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4 questions managers should ask themselves to become better EMS leaders

Managers are not change agents, and the absence of leadership shows up when something needs to change, improve or be created

The single most powerful move any director, chief or administrator will make is the one toward becoming more leader than manager.

Leadership is the ability to influence people toward a destination, and management is the ability to effectively get things done. We need both. However, the crippling weakness in our industry and local organizations is that we don’t have enough leadership.

We’re great at managing; it’s our prevailing paradigm. We react and get things done — often with scarce resources. We’re great at managing responses, managing patients, managing deployment and managing budgets.

But managers are not change agents.

The absence of leadership shows up when something needs to change, improve or be created. We see this at the industry level in our chronic inability to make fundamental change in how we work together in attracting attention and resources. This lack of leadership won’t change until we begin to develop some fundamental leadership capacities within ourselves and our local organizations.

I encourage would-be leaders to work with four simple questions when moving from management to leadership. These questions reflect the essence of basic leadership development. They can be used as a self-assessment tool and a planning tool and, if worked daily, will dramatically move you from management to better leadership.

1. What needs to change, improve, be created or be made different?

The need for leadership over management emerges when something needs to change. The first task of the would-be leader is to become clear about what needs leading.

Ask yourself the question, but don’t stop there.

The real leadership action is to ask your employees and customers the question. What do they say needs to change, improve, be created or be made different? This will fully reveal what needs leading. By the way, be willing to hear that you may be part of what needs to change.

2. Do I believe I can lead change?

This little question is at the heart of whether you will act or not act. Most of us are not natural born leaders. Many would-be leaders wrestle with a lack of confidence — and for good reason.

To be a change agent is filled with risk. What if no one follows? What if you fail? What if you take the organization in the wrong direction? We need to get more comfortable talking about the fear associated with leading.

It’s real and stops us from getting out in front and saying, “Hey, everybody, let’s make a change.” If you don’t believe you can lead change, you will hang back and wait for others to pave the way and then follow.

3. Is the destination clear and known?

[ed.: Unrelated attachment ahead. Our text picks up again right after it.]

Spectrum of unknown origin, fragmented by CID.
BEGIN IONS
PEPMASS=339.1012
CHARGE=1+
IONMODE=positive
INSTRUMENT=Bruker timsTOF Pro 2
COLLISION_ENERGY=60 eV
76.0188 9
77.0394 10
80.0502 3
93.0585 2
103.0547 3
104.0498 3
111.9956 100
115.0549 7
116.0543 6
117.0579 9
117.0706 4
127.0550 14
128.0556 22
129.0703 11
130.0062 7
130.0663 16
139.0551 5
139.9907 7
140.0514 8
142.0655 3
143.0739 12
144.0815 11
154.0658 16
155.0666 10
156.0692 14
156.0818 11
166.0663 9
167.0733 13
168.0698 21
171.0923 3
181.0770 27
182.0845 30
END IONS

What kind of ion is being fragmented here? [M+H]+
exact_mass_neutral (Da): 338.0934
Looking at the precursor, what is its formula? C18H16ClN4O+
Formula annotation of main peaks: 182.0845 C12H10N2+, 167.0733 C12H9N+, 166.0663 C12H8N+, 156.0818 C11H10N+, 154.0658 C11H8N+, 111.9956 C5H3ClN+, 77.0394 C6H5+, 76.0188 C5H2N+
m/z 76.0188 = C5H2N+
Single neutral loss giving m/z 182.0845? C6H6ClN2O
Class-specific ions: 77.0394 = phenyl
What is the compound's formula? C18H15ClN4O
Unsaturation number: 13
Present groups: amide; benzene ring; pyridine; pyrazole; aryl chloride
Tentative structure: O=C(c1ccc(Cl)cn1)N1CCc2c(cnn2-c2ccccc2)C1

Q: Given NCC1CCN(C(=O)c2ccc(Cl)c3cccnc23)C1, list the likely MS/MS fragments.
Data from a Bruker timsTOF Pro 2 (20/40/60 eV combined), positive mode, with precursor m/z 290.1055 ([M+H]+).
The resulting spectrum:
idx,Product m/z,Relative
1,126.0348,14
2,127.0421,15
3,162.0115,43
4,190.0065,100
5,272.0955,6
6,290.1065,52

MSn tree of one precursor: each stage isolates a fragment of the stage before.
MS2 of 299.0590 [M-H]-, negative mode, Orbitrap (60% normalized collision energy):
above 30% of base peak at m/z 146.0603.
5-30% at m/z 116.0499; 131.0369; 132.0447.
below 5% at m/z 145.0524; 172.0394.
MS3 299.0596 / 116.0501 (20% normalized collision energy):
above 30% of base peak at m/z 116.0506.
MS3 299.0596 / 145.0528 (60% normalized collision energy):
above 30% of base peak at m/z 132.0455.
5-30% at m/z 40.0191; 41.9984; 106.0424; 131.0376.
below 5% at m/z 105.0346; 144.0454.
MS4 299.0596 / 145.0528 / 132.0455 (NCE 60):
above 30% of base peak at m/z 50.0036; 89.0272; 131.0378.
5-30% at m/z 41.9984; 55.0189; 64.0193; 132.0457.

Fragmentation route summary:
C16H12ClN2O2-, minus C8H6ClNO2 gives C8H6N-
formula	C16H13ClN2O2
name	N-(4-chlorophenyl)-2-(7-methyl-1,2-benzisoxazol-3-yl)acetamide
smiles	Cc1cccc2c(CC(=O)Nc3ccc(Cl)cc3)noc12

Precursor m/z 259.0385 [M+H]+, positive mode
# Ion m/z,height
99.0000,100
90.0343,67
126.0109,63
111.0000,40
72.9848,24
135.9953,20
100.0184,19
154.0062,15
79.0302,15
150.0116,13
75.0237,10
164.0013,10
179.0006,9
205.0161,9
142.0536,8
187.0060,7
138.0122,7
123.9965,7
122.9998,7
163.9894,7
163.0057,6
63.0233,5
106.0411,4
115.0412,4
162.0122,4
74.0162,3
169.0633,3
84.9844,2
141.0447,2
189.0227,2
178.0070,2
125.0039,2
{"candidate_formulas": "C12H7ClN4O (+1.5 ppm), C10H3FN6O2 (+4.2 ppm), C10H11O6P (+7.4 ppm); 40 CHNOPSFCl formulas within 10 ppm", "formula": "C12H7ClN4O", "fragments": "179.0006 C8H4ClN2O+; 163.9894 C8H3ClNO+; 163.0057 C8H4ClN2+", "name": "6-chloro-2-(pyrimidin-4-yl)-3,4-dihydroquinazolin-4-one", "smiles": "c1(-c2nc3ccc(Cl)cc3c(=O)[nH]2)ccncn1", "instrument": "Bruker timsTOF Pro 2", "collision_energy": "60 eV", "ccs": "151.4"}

To lead is to inspire people toward a destination. If you are leading, is it clear where you are going this year?

I like to hear a leader clearly articulate his or her current destination in a language people can understand with statements such as, “We’re moving from our current low-morale culture to one where employees are wildly happy to be here,” or “I’m leading this organization from being chronically underfunded to one that has everything it needs and pays people well.”

Stephen Covey called this “beginning with the end in mind.” But the real test of destination clarity is when employees are the ones who can articulate the destination. If I sat down with your employees today, would they be clear about where you are leading them?

4. Have I organized my resources to reach the destination?

This is about how you spend your time, energy and capital. If I followed you around all day, would I see the destination reflected in what you did first this morning? Does it top your staff meeting agendas? Does it dominate the stories you tell staff and board members? Is it reflected in your calendar and daily schedule?

Leadership is not some mysterious ability learned from trying to emulate Abe Lincoln. It is a daily commitment that can be developed by working some basic principles. Start asking these questions every day and watch what happens.

John Becknell, PhD, is a partner in the consulting firm SafeTech Solutions, LLP. John has been involved in emergency services for 40 years and writes and researches in the areas of leadership, culture, community and psychological wellbeing. He leads workshops, retreats and training programs for EMS, law enforcement and the fire service in living well, peer support and transforming the first responder experience into a path of growth, satisfaction and meaning. He is the author of Medic Life and numerous articles. John’s Masters and Doctoral degrees are in psychology with an emphasis on community psychology. Contact John at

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